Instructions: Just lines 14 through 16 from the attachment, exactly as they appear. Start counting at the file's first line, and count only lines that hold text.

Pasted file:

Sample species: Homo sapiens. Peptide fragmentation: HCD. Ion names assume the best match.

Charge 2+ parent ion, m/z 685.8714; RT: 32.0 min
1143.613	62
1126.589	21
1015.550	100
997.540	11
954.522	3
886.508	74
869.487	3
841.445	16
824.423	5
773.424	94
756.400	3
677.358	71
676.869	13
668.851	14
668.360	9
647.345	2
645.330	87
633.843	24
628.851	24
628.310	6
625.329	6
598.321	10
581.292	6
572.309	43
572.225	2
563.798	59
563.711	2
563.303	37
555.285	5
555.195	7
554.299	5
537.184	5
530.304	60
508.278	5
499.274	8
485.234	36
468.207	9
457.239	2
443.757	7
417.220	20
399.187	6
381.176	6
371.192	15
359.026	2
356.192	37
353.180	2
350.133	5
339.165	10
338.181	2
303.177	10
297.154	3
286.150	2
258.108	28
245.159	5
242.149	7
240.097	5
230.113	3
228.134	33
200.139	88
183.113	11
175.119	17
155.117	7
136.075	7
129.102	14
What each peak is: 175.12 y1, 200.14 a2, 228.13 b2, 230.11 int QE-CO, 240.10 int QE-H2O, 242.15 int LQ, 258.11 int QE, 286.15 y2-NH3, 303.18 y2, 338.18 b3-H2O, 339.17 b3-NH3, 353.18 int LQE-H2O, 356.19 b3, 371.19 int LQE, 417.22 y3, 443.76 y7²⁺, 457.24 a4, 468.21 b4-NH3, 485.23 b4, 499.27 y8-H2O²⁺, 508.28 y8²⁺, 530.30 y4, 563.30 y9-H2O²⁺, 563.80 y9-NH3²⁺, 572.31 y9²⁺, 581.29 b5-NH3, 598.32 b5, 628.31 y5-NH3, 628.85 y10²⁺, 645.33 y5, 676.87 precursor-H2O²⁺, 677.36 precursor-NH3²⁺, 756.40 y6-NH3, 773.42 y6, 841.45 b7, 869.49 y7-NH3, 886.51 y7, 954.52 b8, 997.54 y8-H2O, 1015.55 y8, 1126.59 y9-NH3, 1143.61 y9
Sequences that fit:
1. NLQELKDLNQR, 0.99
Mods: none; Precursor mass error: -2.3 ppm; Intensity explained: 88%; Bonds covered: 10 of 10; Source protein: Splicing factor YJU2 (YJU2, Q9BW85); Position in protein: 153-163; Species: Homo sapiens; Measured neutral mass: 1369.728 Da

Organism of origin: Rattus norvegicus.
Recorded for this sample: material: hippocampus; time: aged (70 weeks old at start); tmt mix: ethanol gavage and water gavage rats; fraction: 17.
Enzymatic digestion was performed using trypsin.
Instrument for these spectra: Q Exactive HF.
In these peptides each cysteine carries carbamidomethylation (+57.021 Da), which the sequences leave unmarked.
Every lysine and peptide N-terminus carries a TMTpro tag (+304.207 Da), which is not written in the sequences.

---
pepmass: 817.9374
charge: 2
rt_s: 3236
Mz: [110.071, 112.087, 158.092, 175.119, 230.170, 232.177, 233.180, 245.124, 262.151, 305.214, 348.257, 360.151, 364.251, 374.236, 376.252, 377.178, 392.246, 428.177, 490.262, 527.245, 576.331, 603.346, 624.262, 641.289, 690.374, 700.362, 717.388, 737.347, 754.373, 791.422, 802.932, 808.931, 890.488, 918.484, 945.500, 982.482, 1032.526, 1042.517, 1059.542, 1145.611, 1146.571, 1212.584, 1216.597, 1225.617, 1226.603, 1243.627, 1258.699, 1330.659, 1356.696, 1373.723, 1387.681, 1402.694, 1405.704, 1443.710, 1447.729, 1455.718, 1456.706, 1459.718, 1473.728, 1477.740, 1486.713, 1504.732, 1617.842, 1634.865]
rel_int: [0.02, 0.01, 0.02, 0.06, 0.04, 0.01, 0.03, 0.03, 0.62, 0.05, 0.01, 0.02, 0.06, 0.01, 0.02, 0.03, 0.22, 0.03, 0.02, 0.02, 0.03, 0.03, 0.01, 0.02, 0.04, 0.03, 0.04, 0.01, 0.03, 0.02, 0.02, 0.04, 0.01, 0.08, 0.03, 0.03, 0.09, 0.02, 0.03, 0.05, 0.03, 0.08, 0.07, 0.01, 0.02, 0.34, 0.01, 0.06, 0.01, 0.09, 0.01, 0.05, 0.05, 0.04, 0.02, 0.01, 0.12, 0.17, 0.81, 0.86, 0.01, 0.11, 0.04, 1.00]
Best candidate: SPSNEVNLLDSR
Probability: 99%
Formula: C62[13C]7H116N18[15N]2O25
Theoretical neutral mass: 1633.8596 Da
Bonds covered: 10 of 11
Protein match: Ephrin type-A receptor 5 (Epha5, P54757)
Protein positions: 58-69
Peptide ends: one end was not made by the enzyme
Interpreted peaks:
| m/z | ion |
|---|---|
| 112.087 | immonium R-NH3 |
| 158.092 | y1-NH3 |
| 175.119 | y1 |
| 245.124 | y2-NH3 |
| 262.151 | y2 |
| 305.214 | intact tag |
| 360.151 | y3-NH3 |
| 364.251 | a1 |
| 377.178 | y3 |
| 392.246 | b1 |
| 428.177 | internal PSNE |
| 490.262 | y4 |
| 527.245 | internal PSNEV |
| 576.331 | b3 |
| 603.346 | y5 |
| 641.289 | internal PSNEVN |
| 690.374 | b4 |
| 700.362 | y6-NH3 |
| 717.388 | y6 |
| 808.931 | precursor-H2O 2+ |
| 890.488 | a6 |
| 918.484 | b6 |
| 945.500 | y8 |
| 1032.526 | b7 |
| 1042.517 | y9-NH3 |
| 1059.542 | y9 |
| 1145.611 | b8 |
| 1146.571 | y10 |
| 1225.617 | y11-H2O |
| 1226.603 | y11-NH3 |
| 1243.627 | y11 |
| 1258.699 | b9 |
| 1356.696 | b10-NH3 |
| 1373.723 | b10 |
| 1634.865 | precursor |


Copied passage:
677.358	71
676.869	13
668.851	14